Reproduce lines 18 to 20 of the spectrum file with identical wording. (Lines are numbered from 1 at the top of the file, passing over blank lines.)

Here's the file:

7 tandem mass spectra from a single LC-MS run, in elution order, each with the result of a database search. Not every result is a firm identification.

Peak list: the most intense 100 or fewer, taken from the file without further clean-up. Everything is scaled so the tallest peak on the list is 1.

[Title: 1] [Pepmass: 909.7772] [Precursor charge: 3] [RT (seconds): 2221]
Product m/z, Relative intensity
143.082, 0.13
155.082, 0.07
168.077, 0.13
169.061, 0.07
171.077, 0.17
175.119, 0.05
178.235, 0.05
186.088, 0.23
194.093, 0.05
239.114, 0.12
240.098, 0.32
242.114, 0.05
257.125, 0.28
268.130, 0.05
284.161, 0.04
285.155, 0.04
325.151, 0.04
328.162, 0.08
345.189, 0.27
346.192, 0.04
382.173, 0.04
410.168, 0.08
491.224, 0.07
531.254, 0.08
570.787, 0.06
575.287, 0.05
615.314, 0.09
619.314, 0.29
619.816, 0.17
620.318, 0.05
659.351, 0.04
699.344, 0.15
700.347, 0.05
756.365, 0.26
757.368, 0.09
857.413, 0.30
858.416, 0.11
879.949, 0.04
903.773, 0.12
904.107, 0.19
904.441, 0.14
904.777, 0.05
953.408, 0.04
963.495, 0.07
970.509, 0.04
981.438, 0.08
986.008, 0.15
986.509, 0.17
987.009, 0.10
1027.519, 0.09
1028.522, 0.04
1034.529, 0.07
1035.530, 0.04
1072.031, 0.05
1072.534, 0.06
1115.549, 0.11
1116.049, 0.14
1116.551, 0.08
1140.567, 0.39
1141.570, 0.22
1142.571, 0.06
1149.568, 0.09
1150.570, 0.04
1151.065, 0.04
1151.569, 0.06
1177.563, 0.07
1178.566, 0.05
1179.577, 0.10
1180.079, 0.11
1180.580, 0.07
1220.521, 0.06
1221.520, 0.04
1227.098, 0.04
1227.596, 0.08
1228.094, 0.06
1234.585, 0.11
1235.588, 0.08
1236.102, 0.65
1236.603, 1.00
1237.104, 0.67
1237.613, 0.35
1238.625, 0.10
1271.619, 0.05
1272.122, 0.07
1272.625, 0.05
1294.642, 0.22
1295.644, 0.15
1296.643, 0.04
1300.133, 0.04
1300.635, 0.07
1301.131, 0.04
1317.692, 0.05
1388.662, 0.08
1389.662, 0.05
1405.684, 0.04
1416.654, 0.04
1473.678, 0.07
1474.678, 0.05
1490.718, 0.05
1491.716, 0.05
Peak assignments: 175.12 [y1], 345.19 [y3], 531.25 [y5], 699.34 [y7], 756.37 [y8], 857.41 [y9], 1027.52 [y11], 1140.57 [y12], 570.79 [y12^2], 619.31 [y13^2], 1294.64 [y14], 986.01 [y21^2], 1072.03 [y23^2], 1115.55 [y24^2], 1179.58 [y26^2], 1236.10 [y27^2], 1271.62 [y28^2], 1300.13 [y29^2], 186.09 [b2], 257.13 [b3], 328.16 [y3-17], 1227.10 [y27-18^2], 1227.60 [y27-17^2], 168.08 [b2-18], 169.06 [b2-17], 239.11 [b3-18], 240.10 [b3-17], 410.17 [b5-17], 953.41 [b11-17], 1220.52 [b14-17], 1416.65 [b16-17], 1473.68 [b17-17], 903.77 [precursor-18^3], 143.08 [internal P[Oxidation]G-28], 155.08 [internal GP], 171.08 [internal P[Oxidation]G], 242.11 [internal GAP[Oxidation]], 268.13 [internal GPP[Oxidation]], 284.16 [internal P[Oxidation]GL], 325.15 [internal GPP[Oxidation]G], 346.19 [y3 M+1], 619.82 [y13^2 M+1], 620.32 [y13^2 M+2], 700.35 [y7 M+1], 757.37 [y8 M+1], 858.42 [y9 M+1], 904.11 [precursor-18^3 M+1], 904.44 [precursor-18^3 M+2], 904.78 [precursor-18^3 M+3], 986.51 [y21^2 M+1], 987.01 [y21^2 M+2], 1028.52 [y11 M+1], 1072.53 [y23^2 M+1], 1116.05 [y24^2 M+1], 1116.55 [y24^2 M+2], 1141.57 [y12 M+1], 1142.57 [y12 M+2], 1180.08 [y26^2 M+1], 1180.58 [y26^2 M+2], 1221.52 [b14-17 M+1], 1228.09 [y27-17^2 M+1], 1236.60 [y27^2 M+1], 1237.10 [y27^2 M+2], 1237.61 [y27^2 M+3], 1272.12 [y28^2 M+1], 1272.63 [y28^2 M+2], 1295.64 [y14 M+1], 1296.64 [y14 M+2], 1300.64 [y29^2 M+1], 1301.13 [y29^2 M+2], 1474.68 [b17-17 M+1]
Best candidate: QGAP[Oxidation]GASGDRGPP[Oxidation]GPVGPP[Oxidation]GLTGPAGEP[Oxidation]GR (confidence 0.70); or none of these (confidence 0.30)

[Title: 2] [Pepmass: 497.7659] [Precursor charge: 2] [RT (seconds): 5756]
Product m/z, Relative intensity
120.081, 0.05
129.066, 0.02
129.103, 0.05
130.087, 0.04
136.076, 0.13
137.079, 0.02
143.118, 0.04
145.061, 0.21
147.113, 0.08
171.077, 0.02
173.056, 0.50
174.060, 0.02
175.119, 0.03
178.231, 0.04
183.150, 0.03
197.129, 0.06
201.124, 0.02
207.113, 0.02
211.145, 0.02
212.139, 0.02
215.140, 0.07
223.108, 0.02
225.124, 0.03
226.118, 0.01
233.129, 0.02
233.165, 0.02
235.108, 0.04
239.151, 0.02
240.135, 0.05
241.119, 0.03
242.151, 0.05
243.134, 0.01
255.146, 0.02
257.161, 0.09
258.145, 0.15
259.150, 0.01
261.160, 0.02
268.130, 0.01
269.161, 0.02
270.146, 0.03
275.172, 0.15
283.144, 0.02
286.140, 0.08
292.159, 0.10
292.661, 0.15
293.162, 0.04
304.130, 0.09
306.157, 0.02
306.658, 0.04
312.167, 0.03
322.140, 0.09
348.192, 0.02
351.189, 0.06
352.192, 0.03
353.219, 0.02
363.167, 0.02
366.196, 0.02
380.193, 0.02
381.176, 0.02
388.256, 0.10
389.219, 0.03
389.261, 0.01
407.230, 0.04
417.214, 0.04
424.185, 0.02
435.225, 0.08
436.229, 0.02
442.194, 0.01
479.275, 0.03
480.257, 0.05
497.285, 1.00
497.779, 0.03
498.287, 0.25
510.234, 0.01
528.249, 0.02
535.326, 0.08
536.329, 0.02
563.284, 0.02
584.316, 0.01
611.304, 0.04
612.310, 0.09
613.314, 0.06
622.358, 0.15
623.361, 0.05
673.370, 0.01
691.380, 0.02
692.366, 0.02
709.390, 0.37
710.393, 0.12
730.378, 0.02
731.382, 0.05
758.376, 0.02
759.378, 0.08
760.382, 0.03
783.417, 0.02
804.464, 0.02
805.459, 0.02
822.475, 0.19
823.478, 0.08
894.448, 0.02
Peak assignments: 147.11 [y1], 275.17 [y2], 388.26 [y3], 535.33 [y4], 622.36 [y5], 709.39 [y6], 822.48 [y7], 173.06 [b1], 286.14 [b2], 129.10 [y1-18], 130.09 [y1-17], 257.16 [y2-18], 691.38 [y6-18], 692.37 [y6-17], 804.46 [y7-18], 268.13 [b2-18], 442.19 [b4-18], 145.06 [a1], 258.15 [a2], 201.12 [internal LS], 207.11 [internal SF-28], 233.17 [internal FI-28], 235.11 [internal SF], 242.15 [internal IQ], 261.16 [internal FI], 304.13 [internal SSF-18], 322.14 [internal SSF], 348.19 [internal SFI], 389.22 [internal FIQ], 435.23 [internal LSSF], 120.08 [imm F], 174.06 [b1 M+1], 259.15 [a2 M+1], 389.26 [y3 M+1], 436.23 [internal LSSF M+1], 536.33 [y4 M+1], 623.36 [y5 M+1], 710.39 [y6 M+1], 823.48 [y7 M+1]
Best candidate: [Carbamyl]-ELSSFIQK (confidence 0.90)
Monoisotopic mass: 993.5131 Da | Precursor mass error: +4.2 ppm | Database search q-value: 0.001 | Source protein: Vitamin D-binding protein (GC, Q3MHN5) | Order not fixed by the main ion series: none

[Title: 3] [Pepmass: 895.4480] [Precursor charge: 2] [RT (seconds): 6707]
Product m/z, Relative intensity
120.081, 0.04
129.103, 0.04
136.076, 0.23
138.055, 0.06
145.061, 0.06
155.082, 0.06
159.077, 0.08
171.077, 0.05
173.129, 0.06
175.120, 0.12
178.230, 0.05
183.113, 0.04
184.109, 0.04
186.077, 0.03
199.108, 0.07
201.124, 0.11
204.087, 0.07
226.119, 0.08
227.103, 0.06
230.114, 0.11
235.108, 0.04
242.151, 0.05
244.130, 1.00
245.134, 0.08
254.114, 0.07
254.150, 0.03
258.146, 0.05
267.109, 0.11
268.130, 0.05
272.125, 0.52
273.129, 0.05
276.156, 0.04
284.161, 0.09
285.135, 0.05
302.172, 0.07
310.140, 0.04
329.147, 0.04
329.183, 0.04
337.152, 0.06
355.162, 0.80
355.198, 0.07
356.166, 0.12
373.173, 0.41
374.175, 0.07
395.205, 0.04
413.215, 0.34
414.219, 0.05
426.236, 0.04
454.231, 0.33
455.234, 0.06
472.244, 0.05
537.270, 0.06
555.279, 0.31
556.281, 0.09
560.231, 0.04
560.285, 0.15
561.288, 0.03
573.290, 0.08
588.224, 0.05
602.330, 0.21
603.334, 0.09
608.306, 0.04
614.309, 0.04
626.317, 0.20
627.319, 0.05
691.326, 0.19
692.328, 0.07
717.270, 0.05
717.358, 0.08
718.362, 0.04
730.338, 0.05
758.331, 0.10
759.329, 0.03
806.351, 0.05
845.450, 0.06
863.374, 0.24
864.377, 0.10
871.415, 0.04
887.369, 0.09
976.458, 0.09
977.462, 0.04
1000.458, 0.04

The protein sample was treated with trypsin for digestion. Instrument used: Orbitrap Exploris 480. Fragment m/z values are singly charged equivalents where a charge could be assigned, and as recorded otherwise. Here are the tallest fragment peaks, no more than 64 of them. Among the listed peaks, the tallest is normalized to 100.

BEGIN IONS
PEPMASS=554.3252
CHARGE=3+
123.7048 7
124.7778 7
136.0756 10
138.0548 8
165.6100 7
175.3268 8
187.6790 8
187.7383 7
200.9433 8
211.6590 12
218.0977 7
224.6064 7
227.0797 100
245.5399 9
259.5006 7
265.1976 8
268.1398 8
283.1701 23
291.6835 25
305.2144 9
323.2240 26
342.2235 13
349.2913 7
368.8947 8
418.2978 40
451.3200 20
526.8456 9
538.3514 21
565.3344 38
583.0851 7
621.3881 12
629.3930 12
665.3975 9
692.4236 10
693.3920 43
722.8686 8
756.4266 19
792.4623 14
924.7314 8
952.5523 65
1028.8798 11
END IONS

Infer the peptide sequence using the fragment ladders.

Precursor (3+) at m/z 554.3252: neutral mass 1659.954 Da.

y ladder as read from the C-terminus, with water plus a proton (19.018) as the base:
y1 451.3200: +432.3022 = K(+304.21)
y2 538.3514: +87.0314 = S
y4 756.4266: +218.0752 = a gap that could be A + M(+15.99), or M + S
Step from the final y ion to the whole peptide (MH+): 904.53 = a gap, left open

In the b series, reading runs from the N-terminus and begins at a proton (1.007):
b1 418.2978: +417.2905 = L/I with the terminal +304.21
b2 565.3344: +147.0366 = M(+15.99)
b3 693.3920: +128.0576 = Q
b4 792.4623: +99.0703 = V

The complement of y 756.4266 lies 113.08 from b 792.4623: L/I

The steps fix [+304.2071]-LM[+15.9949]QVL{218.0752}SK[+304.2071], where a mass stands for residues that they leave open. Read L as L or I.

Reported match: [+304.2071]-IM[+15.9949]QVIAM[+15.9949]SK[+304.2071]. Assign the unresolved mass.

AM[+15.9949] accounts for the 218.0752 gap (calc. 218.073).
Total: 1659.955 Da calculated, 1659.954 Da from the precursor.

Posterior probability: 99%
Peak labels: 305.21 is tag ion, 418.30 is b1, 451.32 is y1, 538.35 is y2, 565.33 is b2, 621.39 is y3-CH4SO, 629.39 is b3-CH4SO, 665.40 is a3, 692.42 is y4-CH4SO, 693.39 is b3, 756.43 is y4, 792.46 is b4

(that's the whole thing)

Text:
268.130, 0.05
284.161, 0.04
285.155, 0.04